Spousal support may become a divisive issue during divorce. If the temporary alimony order leaves a sour taste in someone’s mouth, it may cause efforts for or against it to ramp up.
It may help to go into the court process having a basic grasp of how California laws deal with spousal support. There are several factors a judge may consider when deciding how much a former spouse may receive and for how long. Discover some of these to better prepare for the process ahead.
The length of the marriage
One of the first determining factors in deciding alimony is how long the marriage lasted. Spouses in shorter marriages may not receive a final alimony award, but may get something temporarily during the divorce. The time period that a spouse receives alimony is typically half the length of the marriage.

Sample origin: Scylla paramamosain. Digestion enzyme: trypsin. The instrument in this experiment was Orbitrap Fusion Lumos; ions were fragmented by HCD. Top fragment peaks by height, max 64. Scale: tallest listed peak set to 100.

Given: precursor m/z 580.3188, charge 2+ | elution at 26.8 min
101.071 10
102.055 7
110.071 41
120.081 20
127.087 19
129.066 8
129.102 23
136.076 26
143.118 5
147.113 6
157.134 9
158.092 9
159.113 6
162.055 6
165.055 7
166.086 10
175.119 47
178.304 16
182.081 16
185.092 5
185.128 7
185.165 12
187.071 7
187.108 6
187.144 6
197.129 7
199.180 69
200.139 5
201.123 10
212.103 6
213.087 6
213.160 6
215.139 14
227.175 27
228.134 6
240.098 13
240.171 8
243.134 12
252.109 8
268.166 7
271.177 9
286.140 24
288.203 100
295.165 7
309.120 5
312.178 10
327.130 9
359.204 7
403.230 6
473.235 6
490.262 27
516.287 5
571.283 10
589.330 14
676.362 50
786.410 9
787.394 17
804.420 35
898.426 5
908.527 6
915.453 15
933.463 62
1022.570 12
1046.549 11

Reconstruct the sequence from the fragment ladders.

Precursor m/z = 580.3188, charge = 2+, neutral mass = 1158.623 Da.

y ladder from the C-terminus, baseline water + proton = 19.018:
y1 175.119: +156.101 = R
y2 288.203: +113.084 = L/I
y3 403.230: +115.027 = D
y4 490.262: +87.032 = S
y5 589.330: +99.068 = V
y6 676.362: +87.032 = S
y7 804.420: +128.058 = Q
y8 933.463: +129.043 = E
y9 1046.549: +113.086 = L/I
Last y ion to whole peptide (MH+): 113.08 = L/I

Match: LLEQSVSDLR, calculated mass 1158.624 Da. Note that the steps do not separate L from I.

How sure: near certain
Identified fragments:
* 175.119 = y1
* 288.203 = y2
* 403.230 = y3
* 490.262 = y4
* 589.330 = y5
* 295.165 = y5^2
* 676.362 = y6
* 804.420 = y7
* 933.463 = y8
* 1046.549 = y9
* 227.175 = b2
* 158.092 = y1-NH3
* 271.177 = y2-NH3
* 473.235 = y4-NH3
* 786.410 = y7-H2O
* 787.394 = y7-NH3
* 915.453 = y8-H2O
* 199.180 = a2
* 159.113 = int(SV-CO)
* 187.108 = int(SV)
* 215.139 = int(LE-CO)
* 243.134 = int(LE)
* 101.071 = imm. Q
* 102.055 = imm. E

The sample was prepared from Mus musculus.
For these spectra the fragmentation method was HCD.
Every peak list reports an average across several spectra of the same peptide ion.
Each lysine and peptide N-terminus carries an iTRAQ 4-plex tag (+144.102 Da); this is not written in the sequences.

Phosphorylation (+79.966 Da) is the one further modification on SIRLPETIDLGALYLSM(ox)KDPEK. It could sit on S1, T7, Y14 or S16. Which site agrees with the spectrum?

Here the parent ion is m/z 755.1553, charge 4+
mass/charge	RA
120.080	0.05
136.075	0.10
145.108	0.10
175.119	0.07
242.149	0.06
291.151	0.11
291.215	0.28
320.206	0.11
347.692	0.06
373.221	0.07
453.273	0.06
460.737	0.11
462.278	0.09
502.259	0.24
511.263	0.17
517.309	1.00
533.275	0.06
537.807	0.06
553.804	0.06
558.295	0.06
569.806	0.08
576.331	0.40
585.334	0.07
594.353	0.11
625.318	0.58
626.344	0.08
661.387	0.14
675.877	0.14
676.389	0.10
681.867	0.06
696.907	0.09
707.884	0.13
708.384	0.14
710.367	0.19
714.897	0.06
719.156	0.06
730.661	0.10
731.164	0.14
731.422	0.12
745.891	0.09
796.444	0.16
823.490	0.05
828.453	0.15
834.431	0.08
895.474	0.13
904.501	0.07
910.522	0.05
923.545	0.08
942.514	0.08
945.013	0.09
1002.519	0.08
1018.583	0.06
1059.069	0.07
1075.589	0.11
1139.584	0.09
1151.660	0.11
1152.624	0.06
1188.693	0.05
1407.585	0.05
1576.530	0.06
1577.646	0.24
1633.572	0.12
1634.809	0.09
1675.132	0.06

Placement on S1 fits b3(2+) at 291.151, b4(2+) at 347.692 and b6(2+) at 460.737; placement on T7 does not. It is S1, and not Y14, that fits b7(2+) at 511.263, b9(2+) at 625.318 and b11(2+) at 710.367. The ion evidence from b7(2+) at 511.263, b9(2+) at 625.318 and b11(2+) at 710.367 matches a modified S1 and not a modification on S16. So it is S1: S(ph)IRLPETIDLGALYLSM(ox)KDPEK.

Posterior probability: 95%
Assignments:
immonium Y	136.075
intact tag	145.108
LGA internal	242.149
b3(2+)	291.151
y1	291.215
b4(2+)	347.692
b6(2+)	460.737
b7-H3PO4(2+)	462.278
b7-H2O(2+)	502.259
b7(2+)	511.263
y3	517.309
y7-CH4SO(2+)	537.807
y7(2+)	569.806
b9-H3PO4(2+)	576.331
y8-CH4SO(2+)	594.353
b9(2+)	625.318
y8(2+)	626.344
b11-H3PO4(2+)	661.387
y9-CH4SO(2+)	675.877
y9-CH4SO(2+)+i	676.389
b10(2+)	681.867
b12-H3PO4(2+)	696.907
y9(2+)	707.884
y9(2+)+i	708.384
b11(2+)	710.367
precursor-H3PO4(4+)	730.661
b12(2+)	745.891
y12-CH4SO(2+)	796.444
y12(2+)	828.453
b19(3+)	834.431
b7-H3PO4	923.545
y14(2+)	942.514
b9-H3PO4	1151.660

The disparity in income
The judge will also consider the difference in incomes of the spouses. If one spouse earns significantly less, with no potential to earn more, the court may grant a higher award. If one spouse stayed home to raise children, the court may award alimony on a transitory basis to allow the non-working spouse to find gainful employment.
The contribution to the family
When deciding if spousal support is appropriate, the court may consider the role each spouse played in the efforts of the marriage. If the couple has children, for example, did both share in the child-raising or did one do significantly more? A spouse who left a lucrative career early on to focus on children may receive spousal support in the judgment.
Spousal support does not have to become contentious or foster bitter feelings. Looking at how the court may rule should help the couple accept whether it is unavoidable.